Question 1. Explain the different systems of maintaining the accounts of a dependent branch. How is profit ascertained under each system? Discuss.
A dependent branch is one that is completely controlled by the headquarters in terms of its policies and administration.
In such a circumstance, the headquarters keeps the branch’s financial records and determines the branch’s profit or loss. As its name suggests, it depends on the headquarters for all its functions and has limited discretionary authority. It does not have a separate bank account for its transactions; instead, it uses the bank account of the headquarters.
Accounting Systems for a Dependent Branch
The accounting system selected by the head office for a branch will depend on the branch’s size and the level of control the main office will exert. The following are the many ways that the headquarters often maintains branch accounts in its books:
According to this method, the relationship between the branch and the headquarters is similar to that between a debtor and a creditor. The head office views its branch as a debtor, and the branch views the head office as a creditor. The branch sells the items at a profit and delivers the money to the head office’s creditor after receiving the commodities on credit from its debtors or clients (Branch) (head office).
This system is generally adopted for those branches which are relatively small in size. Under this system, the head office opens a Branch Account for each branch in which it records all transactions relating to the branch. The Branch Account is prepared so that it also helps ascertain the branch’s profit or loss.
Final Accounts System
Under this system, the head office prepares a Trading and Profit and Loss Account to find out the profit or loss of each branch and a Branch Account to find out the amount due to, or due from, that branch; in this case, the Branch Account simply acts as a personal account.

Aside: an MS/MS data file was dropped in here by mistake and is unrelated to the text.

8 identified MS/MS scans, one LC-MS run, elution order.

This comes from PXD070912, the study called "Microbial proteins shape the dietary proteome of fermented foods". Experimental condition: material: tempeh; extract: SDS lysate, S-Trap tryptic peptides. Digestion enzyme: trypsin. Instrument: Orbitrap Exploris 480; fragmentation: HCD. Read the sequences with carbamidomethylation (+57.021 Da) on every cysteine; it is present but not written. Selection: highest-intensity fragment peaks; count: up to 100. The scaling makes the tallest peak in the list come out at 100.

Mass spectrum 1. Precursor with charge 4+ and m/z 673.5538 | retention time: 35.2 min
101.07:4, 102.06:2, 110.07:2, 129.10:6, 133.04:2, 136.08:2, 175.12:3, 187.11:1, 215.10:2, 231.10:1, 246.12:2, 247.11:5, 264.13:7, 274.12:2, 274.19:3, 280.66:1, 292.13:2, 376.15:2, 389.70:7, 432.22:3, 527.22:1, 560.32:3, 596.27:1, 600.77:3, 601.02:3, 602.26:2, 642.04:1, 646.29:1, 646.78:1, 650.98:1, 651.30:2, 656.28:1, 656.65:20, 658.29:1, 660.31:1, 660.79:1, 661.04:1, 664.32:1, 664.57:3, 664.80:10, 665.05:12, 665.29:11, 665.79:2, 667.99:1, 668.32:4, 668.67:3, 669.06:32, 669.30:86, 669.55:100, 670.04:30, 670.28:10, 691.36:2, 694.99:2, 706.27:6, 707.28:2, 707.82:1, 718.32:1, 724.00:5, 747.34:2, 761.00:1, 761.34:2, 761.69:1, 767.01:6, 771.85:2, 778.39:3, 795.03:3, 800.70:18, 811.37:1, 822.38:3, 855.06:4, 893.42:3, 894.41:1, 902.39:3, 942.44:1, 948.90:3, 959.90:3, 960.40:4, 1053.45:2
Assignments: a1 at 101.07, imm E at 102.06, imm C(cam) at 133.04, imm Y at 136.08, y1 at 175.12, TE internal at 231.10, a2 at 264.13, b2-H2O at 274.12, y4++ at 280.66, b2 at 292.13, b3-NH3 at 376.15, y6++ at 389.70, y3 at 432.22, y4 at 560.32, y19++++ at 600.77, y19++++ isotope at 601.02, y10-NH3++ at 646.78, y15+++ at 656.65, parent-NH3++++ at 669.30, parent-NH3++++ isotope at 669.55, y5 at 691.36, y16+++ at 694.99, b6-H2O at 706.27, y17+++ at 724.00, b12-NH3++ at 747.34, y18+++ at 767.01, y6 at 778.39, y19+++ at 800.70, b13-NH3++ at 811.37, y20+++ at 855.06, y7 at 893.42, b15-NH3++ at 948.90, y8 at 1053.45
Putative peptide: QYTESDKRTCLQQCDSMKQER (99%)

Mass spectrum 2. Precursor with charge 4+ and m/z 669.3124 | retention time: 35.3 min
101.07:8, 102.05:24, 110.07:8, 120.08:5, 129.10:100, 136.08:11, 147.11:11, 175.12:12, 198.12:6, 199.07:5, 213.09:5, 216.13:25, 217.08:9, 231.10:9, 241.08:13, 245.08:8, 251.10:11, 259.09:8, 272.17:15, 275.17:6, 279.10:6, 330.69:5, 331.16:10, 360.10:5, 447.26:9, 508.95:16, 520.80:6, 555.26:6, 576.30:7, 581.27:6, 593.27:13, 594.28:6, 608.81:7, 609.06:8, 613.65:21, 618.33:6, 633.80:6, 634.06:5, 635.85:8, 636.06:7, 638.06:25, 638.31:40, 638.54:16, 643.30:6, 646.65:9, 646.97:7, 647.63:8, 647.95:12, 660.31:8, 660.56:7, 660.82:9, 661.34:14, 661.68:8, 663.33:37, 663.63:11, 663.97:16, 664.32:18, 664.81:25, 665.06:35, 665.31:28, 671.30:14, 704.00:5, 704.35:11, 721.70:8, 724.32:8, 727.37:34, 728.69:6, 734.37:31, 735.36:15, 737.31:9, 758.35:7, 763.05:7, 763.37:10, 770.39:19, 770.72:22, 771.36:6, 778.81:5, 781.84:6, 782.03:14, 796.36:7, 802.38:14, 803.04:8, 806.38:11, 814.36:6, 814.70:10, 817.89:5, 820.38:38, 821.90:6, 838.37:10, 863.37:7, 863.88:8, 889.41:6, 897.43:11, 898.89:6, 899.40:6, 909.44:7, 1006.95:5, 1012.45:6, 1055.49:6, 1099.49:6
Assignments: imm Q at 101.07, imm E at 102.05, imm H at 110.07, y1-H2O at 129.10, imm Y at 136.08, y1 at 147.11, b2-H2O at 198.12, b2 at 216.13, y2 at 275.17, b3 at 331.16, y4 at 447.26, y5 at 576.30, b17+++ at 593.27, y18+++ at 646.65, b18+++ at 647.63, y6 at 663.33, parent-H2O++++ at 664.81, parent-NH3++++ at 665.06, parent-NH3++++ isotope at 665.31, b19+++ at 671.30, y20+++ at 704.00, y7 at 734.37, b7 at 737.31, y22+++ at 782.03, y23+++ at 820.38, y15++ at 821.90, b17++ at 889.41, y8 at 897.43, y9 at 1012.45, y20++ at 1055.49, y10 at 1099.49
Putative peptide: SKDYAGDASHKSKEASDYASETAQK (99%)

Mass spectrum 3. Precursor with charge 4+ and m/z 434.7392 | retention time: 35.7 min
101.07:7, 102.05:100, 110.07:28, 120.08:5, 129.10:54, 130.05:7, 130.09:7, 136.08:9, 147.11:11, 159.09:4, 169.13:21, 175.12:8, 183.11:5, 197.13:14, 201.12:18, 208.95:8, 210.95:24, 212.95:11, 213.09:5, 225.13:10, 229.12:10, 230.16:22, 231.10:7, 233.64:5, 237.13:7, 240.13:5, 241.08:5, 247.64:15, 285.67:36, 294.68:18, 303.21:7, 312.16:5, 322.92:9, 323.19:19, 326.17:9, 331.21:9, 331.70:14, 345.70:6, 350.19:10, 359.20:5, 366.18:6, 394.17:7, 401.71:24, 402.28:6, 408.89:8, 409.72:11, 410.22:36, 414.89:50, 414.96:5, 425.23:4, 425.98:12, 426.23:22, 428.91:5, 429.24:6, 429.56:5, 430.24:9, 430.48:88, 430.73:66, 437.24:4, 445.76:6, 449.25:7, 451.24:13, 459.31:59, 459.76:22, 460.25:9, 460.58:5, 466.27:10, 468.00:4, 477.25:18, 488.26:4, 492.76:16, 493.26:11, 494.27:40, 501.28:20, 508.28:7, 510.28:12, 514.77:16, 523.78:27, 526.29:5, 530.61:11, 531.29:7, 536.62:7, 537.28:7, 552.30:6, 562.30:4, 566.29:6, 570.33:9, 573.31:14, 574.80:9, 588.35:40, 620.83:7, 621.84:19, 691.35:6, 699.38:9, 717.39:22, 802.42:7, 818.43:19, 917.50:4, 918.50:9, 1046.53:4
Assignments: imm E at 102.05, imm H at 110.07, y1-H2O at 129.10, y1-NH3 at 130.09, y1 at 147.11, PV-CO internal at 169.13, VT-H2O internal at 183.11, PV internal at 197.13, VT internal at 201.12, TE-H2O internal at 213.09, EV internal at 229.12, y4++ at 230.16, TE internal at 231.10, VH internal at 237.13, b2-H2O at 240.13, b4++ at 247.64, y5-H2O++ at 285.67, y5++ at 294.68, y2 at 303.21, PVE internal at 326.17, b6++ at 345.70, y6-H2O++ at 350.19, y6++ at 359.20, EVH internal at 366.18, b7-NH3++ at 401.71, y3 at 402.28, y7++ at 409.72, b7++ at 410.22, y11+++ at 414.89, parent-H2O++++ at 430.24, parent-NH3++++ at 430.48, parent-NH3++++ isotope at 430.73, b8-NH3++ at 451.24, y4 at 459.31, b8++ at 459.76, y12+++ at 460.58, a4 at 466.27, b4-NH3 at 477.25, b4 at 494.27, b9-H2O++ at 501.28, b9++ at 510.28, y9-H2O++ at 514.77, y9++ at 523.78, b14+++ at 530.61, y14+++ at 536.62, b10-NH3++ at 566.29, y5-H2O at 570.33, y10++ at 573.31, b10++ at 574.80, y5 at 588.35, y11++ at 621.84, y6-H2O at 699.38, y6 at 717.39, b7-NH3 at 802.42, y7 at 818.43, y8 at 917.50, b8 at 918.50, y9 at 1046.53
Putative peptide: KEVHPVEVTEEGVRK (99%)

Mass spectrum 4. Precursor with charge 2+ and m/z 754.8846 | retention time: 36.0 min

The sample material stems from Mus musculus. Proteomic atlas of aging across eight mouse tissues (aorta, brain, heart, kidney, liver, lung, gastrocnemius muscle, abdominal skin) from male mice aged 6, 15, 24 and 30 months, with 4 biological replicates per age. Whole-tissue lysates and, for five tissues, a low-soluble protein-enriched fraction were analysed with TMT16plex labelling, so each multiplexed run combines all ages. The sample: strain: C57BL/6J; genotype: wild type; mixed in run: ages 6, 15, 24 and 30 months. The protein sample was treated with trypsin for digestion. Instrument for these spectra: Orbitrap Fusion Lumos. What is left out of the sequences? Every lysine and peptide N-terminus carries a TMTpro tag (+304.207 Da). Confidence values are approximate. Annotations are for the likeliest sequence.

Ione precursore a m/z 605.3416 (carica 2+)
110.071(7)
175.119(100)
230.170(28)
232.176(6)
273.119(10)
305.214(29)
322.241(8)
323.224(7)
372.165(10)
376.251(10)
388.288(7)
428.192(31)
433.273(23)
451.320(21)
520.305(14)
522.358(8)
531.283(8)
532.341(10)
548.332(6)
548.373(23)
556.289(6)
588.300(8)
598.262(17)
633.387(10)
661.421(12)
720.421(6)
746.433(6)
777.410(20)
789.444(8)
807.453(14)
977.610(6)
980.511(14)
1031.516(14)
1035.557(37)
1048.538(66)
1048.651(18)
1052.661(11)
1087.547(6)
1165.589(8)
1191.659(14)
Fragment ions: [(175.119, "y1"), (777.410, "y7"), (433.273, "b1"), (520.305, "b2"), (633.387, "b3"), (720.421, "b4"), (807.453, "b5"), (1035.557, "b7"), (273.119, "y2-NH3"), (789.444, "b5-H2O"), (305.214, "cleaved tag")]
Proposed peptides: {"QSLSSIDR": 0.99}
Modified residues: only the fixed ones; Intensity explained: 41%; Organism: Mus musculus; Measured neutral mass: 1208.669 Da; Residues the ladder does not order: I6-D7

The Final Accounts System involves several steps. First, the branch prepares its own trading and profit and loss accounts, which show the branch’s income and expenses for a given period. Then, the branch prepares a balance sheet, which shows its assets, liabilities, and equity at the end of the period.
Once the branch’s accounts are complete, they are sent to the parent company, which combines them with its own accounts. The parent company adjusts the branch’s accounts to eliminate any intercompany transactions and to reflect any necessary adjustments for consolidation purposes. The combined accounts are then used to prepare the final accounts of the entire company.
Stock and Debtors System
The stock and debtors system is based on the principle that a dependent branch operates as a separate entity within the larger company. The system works by tracking the inventory and accounts receivable of the branch separately from those of the company as a whole.
The stock component of the system involves keeping track of the inventory levels of the branch. This includes recording the purchase of inventory, sales of inventory, and any stock transfers between the branch and the company. By keeping track of the inventory levels, the branch can ensure that it has the necessary stock to meet customer demand and avoid stockouts or overstocks.
The debtors component of the system involves managing the accounts receivable of the branch. This includes recording customer invoices, payments received, and any outstanding balances. By managing its accounts receivable, the branch can ensure that it is collecting payment for goods or services provided to its customers.
The stock and debtors system is typically managed using specialized accounting software that allows for easy inventory and accounts receivable tracking. This software may also include features such as automated invoicing, payment reminders, and inventory management tools.
Under this system, the head office does not open any ‘Branch Account. For each branch, it prepares a Branch Stock Account, a Branch Expenses Account, a Branch Adjustment Account, and Goods sent to the Branch Account to find out the profit or loss of each branch.